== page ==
The various draw options for a graph are explained in TGraph::PaintGraph. They are: • "L" A simple poly-line between every points is drawn • "F" A fill area is drawn • “F1” Idem as "F" but fill area is no more repartee around X=0 or Y=0 • "F2" draw a fill area poly line connecting the center of bins • "A" Axis are drawn around the graph • "C" A smooth curve is drawn • "*" A star is plotted at each point • "P" The current marker of the graph is plotted at each point • "B" A bar chart is drawn at each point • "[]" Only the end vertical/horizontal lines of the error bars are drawn. This option only applies to the TGraphAsymmErrors. • "1" ylow = rwymin The options are not case sensitive and they can be concatenated in most cases. Let us look at some examples


For Homework: Derivatives
Chapter 12, Section 12.7 Use root for the plots.  Assigment 1 Explore higher order methods. For discussing the power behavior, use a log plot in root and show that the slope is 4. To set log or log-log plots, which are needed for the assignment, you need to invoke the TCanvas::SetLogy() and TCanvas::SetLogx() commands. You can create a canvas in root by using e.g. TCanvas myCanvas("myCanvas","Canvas For Hwk 2",500,500), and then use myCanvas.SetLogy(1) and myCanvas.SetLogx(1).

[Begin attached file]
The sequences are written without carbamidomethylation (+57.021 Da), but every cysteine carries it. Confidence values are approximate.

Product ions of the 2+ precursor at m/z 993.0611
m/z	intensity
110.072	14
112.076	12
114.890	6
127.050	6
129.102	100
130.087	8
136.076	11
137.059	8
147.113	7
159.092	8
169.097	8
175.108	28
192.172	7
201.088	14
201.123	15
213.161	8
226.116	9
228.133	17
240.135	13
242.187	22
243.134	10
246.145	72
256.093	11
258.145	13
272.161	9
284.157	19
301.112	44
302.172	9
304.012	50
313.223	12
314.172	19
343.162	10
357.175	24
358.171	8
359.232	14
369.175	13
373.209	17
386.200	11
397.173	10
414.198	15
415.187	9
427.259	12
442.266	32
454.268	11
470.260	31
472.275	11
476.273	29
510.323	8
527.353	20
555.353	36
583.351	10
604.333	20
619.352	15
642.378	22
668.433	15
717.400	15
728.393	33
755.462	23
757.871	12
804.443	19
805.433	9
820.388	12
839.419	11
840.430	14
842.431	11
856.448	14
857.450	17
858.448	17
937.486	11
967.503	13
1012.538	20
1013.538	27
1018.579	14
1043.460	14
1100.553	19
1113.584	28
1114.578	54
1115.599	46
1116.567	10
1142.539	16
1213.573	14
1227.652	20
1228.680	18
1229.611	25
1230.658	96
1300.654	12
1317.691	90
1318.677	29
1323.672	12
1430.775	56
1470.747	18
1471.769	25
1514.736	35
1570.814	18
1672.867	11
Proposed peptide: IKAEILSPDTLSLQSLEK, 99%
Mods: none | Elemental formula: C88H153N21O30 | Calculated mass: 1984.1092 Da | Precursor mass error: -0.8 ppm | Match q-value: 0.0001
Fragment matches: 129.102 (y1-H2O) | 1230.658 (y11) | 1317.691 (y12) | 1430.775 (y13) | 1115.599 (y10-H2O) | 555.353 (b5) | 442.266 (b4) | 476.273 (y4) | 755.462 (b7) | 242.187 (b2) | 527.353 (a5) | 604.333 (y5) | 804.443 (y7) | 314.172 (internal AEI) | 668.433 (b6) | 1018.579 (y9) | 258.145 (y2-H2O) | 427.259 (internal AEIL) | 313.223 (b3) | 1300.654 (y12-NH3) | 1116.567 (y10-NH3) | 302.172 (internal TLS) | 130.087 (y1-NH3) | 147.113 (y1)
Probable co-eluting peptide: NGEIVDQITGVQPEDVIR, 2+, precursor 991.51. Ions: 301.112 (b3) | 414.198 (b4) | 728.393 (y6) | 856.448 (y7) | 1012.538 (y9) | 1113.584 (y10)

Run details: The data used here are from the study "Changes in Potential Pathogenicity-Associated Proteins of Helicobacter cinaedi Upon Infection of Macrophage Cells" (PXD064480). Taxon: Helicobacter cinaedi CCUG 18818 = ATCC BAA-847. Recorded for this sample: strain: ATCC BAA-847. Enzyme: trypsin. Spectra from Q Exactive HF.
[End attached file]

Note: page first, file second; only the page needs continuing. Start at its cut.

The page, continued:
Assignment 2 Apply program from Assignment 1 it to f(x) = x4. Discuss the behavior and put your comments in a text file, for example "hwk2Discussion.txt" in the corresponding hwk2 directory.



Plotting simple functions in ROOT

Using TF1
 write

explicitly the function in the 2nd argument  E.g. Aebt + Ce-dt
TF1* myFunc = new TF1(“myFunc",”[0]*exp([1]*x)+[2]*exp([3]*x)”,0,10);


Plotting a user defined function in ROOT
double mysine(double* x, double* par) { double Amplitude = par[0]; double wavelength = par[1]; double phase = par[2]; return Amplitude*sin(2*TMath::Pi()/wavelength*x[0]+phase); } void plotsine() { TCanvas* sineCanvas = new TCanvas("sineCanvas","A*sin(2pi/lambda*x + phi)",500,500); TF1* sineFunc = new TF1("sineFunc",&mysine,0,2*TMath::Pi(),3); sineFunc->SetParameters(2,TMath::Pi(),TMath::Pi()/2); sineFunc->Draw(); return;



Result of plotting TGraph

Data points are plotted by TGraph Line is plotted using TF1
 Dotted:

1st order interpolation  Blue line: 2nd order interpolation.

Resources for ROOT

ROOT Web page:

User guides